Miranda Creative celebrates 30 years in business
Norwich — The longstanding logo for the Chamber of Commerce of Eastern Connecticut. The website redesign for Olde Mistick Village. The rebranding of the Area Agency on Aging as Senior Resources.
If you’ve spent time in southeastern Connecticut in the past three decades, or on its corners of the Internet, you’ve probably seen an image with Maria Miranda’s mark, without even knowing it. It’s fitting for someone born with a Connecticut-shaped birthmark on her knee.
Her clients have included Dime Bank and Guilford Savings Bank, the Connecticut Wine Trail and the Connecticut Art Trail, The Dinosaur Place and Essex Steam Train.
On Aug. 22, Miranda marked the 30th anniversary of Miranda Creative, the marketing and design agency she has run throughout its lifespan in her hometown of Norwich.
It all began when she was seven years old, with a poster-design contest for AAA.
In an interview at her 18 Elm Ave. office on Friday, Miranda pulled out a Miranda Creative branded sheet of paper and a red Sharpie. She proceeded to write, “WEAR WHITE AFTER DARK” above an image of headlights streaming toward a person.
At age seven, the drawing made her the national winner of the poster contest, and made her realize that she “really enjoyed creating designs that visually present a message.”
Now, at age 54, the drawing was the first of six she would do over the course of an interview; Miranda is someone who likes complementing her verbal points with charts, lines, arrows and targets.
One such diagram illustrates how she looks at her life like a series of waves, with dips leading to the peaks. She took time off in college after experiencing a crash caused by a drunken driver and the death of her brother just seven months apart. But this was enough time off for the first Mac computer to come out, giving her an advantage.
At 23, she launched her company – first known as The AD Agency – out of the apartment she was renting from her parents.
One of her earliest customers was Dime Bank, and Miranda questions incredulously, “Who turns to a 23-year-old and says, ‘I’m going to entrust my bank to you to help market it?’”
But considering Dime Bank is still a client, she was doing something right.
“We were a fraction of the size that we are today when Maria first started doing work for us, and didn’t have a marketing department,” Dime Bank President and CEO Nick Caplanson told The Day. “She pretty much acted as our marketing department, and today we now have a marketing department but still utilize her for supplemental work in graphic design and advertising and brainstorming, and just a whole host of issues.”
He said that unlike a lot of larger marketing companies, Miranda is plugged into the local community and cares about the success of businesses.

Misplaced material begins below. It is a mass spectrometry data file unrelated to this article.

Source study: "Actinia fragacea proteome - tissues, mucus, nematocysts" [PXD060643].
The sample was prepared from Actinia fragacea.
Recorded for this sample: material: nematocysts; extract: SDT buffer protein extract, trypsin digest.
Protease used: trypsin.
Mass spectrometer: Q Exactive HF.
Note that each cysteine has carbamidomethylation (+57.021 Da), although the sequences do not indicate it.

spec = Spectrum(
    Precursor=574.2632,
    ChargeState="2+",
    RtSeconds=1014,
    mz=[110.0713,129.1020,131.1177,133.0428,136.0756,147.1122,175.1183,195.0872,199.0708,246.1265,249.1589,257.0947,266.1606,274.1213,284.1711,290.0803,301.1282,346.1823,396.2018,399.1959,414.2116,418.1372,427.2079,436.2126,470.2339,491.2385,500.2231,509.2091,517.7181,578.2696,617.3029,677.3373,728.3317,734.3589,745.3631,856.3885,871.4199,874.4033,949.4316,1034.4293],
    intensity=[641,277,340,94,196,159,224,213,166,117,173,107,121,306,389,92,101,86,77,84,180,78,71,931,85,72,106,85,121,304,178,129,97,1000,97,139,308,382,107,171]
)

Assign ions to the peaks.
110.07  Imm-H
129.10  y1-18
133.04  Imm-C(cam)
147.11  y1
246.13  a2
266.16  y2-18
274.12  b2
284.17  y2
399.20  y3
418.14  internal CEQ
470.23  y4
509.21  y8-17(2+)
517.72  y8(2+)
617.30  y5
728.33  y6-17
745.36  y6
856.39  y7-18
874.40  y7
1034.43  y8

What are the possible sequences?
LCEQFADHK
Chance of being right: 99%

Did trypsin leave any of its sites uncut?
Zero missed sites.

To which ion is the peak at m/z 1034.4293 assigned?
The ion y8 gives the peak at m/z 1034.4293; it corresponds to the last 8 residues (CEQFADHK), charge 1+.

2018 and beyond
As she conveys in another diagram, Miranda says the three most significant things to happen to the marketing and design world over the past 30 years are the Internet, mobile devices and social media.
“With every new opportunity will come the loss of an opportunity, and what you have to do is you have to be prepared as a reliable resource, as someone that people trust,” she said. “You have to be prepared to show them the good and the bad of moving forward.”
Miranda Creative began advising political campaigns in 2011, and the agency has worked on the 2014, 2016 and 2018 campaigns of Sen. Paul Formica, R-East Lyme.
Formica had previously hired her to do work for his business, Flanders Fish Market & Restaurant, and was impressed with her “unique approach to getting the message out.” He also appreciates Miranda’s mentorship of young women – including his daughter.
Miranda Creative works on the campaigns of Republicans and Democrats alike; she bases her political work on her “love of conveying core values to help people who want to make a difference get into office.”
In 2014, the Chamber of Commerce of Eastern Connecticut named Miranda its 64th Citizen of the Year.
Chamber President and CEO Tony Sheridan said last week that Miranda is “very generous with her time,” citing the series of social media workshops she runs for the chamber.
This generosity is also seen in how Miranda is celebrating her agency’s anniversary: by providing one gift per month, whether it’s a physical gift or the gift of labor or the gift of an idea.
On Sept. 16, Miranda Creative will have a 30th anniversary gathering at Mitchell Farm Equine Retirement, which will also act as a fundraiser for the nonprofit.
Miranda currently has 13 employees working under the roof of the tight Elm Avenue offices, plus another dozen or so partners and consultants. She has plans for another three team members over the next six months, but they’ll have to work remotely.
Miranda Creative has satellite offices in New London and Guilford, and she is looking to open satellite offices in Old Saybrook and Glastonbury in 2019.
Her other goals are to make Norwich a hub for learning about brand management, and to see small businesses adopt the kind of smart-speaker technology offered by Amazon Echo and Google Home.
“I’d like to say that I wish her the best in business for the next 30 years,” said Caplanson, of Dime Bank, “but I hope she’s not working when she’s well in her 80s, but knowing her she probably will be.”
Miranda said she’s ready to be around for awhile, and that the anniversary has made her “become introspective and retrospective and perspective. I just gotta get some work done.”